8. .Id. at 1334.
  9. .Id.
  10. .Albert D. Biderman, Communist Attempts to Elicit False Confessions from Air Force Prisoners of War, 33 Bull. N.Y. Acad. Med. 616, 618 (1957); Bloche, supra note 2, at 1333–34; see also Pau Pérez-Sales, Psychological Torture: Definition, Evaluation, and Measurement 156–57 (2017) (noting Biderman’s model utilized eight different techniques that could be used concurrently to teach the prisoners to comply).
  11. .James E. Mitchell & Bill Harlow, Enhanced Interrogation 58 (2016).
  12. .See generally Aldert Vrij et al., Psychological Perspectives on Interrogation, 12 Persp. on Psychol. Sci. 927 (2017).
  13. .Bloche, supra note 2, at 1335 (emphasis added).
  14. .See id.; see also David H. Hoffman et al., Report to the Special Committee of the Board of Directors of the American Psychological Association 167–69 (2015) [hereinafter Hoffman Report].
  15. .Hoffman Report, supra note 14, at 128, 173, 176; S. Rep. No. 113–288, at 458–61 (2014); John W. Schiemann, Does Torture Work? 241–42 (2016).
  16. .Bloche, supra note 2, at 1337.
  17. . See id.
  18. .Id. at 1336–37.
  19. .S. Rep. No. 113–288, at 109–10, 132–33, 412 (2014).
  20. .Id. at 109.
  21. .Bloche, supra note 2, at 1338.
  22. .Id. at 1339.
  23. .See id. at 1348.
  24. .Id. at 1339.
  25. .Id.
  26. .Id. at 1344.
  27. .See generally The Cochrane Collaborations, Cochrane Handbook for Systematic Reviews of Interventions, [].
  28. .See generally Laurence Alison et al., The Efficacy of Rapport-Based Techniques for Minimizing Counter-Interrogation Tactics Amongst a Field Sample of Terrorists, 20 Psychol., Pub. Pol’y, & L. 421 (2014); Jacqueline R. Evans et al., An Empirical Evaluation of Intelligence-Gathering Interrogation Techniques from the United States Army Field Manual, 28 Applied Cognitive Psychol. 867 (2014); Christian A. Meissner et al., Accusatorial and Information-Gathering Interrogation Methods and Their Effects on True and False Confessions: A Meta-Analytic Review, 10 J. Experimental Criminology 459 (2014); Brent Snooks et al., A Lesson on Interrogations from Detainees: Predicting Self-Reported Confessions and Cooperation, 42 Crim. Just. & Behav. 1243 (2015).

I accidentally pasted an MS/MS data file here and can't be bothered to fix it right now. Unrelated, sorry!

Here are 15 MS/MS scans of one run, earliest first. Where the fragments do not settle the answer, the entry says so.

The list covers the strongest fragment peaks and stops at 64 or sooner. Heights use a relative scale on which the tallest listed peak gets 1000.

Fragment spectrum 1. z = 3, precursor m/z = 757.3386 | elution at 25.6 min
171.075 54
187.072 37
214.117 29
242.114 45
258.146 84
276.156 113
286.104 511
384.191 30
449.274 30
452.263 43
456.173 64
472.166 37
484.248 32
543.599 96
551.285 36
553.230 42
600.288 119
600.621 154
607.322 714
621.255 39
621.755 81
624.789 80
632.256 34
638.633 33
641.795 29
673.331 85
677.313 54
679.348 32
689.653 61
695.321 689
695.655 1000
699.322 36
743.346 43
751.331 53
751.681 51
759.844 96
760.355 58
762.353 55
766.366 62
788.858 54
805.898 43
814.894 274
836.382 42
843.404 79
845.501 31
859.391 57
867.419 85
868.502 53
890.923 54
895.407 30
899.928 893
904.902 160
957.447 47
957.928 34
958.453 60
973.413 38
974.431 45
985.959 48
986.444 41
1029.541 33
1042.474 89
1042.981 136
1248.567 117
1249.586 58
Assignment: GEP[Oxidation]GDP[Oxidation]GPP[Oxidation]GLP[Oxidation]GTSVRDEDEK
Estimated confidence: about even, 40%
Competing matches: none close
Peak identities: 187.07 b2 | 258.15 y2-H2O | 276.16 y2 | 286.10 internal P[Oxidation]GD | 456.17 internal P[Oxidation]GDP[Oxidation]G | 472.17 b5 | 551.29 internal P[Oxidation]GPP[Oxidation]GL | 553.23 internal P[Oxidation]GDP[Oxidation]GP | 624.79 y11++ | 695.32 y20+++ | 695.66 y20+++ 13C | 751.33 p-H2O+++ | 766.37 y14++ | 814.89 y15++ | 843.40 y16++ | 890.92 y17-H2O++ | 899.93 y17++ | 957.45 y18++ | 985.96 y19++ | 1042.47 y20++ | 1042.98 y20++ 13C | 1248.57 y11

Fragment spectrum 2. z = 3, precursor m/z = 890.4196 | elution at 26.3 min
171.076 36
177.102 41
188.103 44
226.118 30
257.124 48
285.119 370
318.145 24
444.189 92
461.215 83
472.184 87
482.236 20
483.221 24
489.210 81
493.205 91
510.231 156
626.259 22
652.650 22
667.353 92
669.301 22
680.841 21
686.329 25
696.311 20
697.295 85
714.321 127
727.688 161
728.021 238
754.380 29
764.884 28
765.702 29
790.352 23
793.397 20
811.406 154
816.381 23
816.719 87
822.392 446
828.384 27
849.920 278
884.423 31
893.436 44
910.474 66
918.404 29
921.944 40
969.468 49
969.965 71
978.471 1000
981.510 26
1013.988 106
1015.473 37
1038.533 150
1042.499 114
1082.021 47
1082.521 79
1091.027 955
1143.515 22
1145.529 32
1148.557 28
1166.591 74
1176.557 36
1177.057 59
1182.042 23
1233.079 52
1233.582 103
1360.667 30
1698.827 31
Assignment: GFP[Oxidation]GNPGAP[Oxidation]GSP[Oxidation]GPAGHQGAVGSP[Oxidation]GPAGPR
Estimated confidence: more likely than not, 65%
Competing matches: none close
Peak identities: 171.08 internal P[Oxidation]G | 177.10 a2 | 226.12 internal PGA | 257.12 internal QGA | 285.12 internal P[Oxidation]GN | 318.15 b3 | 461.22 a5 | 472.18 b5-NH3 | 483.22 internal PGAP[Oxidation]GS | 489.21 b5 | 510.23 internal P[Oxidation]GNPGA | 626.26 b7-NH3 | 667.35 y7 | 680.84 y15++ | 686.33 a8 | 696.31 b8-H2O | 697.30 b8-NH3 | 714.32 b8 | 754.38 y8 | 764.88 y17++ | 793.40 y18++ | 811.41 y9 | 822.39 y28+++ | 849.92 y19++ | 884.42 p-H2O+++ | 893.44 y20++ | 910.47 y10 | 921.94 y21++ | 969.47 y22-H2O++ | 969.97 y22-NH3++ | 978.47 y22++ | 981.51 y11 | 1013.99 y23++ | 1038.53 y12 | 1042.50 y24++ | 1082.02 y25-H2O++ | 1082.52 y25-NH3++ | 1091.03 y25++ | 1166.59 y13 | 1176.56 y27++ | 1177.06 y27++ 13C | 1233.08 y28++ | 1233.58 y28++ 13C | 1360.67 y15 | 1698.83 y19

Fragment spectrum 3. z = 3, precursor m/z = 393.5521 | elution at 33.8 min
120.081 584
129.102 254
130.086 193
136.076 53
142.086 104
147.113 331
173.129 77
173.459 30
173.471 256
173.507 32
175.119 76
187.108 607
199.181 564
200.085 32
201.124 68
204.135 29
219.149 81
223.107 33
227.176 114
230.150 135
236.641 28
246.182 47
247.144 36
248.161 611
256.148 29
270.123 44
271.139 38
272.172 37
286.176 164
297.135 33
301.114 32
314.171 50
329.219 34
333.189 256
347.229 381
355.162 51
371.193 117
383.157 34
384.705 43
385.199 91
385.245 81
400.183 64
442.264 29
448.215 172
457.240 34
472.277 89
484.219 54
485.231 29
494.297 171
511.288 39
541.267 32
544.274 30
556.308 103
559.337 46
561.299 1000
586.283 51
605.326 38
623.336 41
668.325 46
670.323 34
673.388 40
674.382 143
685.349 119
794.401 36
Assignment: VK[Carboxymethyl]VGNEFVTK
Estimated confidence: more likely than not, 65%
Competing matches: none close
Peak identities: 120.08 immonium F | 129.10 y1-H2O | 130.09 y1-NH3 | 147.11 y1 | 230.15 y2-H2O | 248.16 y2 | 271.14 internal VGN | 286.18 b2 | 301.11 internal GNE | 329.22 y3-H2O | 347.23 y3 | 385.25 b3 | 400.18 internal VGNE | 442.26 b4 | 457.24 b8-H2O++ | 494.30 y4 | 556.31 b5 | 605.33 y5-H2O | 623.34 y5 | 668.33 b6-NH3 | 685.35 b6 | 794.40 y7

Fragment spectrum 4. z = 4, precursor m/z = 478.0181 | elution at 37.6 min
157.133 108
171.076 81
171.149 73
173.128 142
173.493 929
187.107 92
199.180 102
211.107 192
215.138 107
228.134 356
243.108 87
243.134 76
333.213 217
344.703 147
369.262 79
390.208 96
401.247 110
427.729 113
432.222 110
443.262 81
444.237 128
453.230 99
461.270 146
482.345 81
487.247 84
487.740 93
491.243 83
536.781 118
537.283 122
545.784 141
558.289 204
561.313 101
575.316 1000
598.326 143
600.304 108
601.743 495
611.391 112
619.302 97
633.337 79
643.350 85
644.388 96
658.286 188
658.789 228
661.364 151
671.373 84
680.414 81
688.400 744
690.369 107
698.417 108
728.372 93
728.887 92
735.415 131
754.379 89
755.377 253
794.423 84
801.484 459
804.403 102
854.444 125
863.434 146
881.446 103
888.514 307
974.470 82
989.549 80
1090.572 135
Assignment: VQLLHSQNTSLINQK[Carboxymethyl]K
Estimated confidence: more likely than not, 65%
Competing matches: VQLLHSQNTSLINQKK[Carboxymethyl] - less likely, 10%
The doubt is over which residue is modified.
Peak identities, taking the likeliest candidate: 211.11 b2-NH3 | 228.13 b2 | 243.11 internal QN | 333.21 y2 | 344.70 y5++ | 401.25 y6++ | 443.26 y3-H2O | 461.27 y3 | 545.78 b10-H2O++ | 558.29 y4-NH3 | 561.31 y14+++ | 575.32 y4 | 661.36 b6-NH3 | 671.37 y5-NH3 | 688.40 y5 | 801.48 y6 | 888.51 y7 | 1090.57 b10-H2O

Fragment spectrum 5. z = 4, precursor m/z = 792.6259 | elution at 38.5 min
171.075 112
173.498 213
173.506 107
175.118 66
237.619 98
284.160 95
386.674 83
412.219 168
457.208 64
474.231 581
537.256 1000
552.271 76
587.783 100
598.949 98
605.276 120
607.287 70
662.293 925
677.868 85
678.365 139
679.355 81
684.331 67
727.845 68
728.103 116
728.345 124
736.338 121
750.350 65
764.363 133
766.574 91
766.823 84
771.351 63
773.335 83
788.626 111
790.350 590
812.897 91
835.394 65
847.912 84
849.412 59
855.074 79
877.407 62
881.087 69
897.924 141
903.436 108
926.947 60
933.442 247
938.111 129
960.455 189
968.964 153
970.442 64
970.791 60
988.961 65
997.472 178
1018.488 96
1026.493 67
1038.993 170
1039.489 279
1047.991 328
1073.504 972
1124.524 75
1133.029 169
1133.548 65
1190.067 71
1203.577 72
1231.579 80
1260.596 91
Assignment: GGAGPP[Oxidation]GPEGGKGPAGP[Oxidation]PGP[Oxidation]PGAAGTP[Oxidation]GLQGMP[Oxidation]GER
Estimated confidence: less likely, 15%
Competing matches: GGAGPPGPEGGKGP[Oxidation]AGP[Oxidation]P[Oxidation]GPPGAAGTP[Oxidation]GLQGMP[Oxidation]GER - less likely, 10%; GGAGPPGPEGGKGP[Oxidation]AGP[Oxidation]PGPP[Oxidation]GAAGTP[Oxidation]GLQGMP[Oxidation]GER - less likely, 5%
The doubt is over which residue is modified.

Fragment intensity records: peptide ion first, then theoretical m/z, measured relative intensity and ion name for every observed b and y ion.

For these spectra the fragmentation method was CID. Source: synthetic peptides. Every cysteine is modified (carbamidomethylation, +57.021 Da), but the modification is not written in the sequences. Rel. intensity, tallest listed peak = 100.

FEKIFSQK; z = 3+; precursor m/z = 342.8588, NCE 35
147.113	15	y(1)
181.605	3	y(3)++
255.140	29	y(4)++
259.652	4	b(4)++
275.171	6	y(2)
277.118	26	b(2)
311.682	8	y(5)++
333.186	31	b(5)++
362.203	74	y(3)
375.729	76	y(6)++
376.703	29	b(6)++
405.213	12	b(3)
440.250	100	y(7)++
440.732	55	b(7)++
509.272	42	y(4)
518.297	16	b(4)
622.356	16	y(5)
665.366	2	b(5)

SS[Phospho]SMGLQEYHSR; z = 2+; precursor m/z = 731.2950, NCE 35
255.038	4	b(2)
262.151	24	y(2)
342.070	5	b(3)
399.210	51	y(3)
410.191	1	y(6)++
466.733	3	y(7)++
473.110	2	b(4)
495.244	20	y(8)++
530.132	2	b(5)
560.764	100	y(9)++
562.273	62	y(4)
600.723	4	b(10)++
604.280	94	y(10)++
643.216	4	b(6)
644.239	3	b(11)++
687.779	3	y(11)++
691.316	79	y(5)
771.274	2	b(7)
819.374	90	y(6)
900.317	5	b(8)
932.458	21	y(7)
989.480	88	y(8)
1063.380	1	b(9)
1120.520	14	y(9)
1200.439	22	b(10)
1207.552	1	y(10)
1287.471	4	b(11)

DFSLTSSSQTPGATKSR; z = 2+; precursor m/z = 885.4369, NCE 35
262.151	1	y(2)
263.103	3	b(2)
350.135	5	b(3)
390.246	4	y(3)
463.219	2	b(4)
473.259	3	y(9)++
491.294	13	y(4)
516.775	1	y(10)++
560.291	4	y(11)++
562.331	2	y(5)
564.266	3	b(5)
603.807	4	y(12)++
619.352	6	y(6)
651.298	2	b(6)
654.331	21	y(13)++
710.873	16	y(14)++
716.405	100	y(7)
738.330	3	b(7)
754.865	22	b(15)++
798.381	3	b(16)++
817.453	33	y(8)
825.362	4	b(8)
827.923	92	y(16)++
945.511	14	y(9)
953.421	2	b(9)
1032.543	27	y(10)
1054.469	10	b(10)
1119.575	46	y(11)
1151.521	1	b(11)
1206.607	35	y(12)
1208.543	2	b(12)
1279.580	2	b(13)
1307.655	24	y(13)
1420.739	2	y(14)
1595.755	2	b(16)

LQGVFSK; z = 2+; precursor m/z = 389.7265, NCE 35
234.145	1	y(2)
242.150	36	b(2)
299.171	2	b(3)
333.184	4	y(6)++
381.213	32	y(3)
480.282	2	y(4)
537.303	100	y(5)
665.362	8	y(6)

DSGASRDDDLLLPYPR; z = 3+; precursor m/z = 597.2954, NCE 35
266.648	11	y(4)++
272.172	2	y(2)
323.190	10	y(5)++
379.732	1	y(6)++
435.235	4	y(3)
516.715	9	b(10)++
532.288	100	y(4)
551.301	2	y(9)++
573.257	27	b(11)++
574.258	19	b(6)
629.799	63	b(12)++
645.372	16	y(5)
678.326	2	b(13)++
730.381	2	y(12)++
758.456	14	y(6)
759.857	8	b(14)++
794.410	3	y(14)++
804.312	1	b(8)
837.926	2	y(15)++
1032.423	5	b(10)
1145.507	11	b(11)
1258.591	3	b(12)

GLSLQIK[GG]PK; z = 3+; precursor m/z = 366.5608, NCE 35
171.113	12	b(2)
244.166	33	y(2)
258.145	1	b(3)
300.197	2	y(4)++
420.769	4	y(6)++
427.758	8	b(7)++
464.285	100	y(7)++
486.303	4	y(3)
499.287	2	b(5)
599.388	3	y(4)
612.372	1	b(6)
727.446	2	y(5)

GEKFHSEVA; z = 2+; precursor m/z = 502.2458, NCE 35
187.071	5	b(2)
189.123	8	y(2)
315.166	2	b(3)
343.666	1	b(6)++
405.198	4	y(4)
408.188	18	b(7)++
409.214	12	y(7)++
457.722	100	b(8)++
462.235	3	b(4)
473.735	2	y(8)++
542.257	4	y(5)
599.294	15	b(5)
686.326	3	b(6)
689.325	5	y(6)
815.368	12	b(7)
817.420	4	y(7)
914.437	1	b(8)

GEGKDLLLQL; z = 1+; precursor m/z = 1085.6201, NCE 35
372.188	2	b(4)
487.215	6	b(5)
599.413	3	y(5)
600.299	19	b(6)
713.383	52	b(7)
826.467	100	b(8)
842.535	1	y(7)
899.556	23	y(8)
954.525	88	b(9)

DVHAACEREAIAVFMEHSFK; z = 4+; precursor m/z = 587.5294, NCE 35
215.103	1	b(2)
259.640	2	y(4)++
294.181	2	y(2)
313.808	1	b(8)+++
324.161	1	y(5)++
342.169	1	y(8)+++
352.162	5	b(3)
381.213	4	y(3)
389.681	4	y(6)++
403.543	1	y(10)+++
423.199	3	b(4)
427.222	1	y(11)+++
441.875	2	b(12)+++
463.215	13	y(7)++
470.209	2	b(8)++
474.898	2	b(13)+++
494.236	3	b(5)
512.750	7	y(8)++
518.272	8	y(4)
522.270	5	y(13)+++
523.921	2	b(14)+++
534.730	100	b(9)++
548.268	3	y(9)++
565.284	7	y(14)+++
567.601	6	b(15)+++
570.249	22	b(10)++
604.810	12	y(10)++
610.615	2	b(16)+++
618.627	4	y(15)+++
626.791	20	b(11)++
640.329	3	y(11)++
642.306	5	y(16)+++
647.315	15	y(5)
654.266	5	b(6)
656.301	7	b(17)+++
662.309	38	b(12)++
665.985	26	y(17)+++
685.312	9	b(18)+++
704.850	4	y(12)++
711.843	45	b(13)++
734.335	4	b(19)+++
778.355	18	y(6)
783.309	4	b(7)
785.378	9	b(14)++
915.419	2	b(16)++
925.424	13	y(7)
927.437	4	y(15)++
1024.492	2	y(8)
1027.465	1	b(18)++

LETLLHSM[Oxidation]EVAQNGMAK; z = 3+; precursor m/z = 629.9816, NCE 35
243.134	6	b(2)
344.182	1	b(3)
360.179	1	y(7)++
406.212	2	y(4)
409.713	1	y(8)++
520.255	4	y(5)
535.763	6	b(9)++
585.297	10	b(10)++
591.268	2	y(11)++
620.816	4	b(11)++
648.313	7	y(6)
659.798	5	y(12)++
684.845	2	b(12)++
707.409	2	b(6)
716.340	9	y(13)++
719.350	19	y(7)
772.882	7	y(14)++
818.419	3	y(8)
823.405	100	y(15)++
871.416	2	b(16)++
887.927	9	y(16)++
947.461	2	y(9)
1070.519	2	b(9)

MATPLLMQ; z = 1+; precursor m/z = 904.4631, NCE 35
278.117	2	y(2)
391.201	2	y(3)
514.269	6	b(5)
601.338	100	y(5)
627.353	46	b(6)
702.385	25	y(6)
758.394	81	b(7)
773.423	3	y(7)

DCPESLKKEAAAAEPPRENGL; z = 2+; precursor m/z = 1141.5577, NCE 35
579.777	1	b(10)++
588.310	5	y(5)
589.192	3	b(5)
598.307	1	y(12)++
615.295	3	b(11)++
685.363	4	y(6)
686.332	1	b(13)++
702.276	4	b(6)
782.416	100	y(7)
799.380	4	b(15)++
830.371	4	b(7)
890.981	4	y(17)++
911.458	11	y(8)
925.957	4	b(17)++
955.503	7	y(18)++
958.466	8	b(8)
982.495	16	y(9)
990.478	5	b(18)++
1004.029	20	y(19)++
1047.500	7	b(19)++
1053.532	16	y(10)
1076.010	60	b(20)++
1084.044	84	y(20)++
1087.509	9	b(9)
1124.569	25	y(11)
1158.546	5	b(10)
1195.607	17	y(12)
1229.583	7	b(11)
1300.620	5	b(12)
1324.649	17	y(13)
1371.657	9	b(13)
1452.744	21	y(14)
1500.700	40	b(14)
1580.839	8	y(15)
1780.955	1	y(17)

29. .See Gerlie Gieser, Clincial Pharmacology 1: Phase 1 Studies and Early Drug Development, Food & Drug Admin., [].
  30. .See id.
  31. .See Press Release, Biotechnology Innovation Org., New Study Shows the Rate of Drug Approvals Lower Than Previously Reported (Feb. 14, 2011) [].
  32. .See Gieser, supra note 29.
  33. .Mark P. Denbeaux, The 14 Myths of Guantánamo, Statement within Guantanamo Reports, Seton Hall L. (April 26, 2007), [].
  34. .Mark Denbeaux et al., Report on Guantánamo Detainees: A Profile of 517 Detainees Through Analysis of Department of Defense Data, Report within Guantanamo Reports, Seton Hall L. (Feb. 8, 2006), [].
  35. .Guantánamo Bay, Reprieve, [].
  36. . Q&A: Guantanamo Bay, US Detentions, and the Trump Administration, Hum. Rts. Watch (June 27, 2018) [] [hereinafter Q&A: Guantanamo Bay].
  37. .The Guantanamo Trials, Hum. Rts. Watch (Aug. 9, 2018), []; see Guantánamo Bay, supra note 35 (noting that 4 men have been convicted of crimes and 9 men have died); Guantánamo by the Numbers, ACLU (May 2018) [] (documenting that 9 detainees have died, 7 of whom apparently committed suicide, and 8 detainees were convicted in illegitimate military commission); Q&A: Guantanamo Bay, supra note 36 (highlighting that 9 detainees have died, 6 of whom reportedly committed suicide); Charlie Savage, Military Identifies Guantánamo Detainee Who Died, N.Y. Times (Sept. 11, 2012) [] (indicating that 9 men have died, some of whom committed suicide).
  38. .S. Rep. No. 113–288, at xxi, 15–16 (2014).
  39. .See generally Grant Hilary Brenner, The Expected Psychiatric Impact of Detention in Guantanamo Bay, Cuba, and Related Considerations, 11 J. Trauma & Dissociation  469 (2010); Angela Ebert & Murray J. Dyck, The Experience of Mental Death: The Core Feature of Complex Posttraumatic Stress Disorder, 24 Clinical Psychol. Rev. 617 (2004).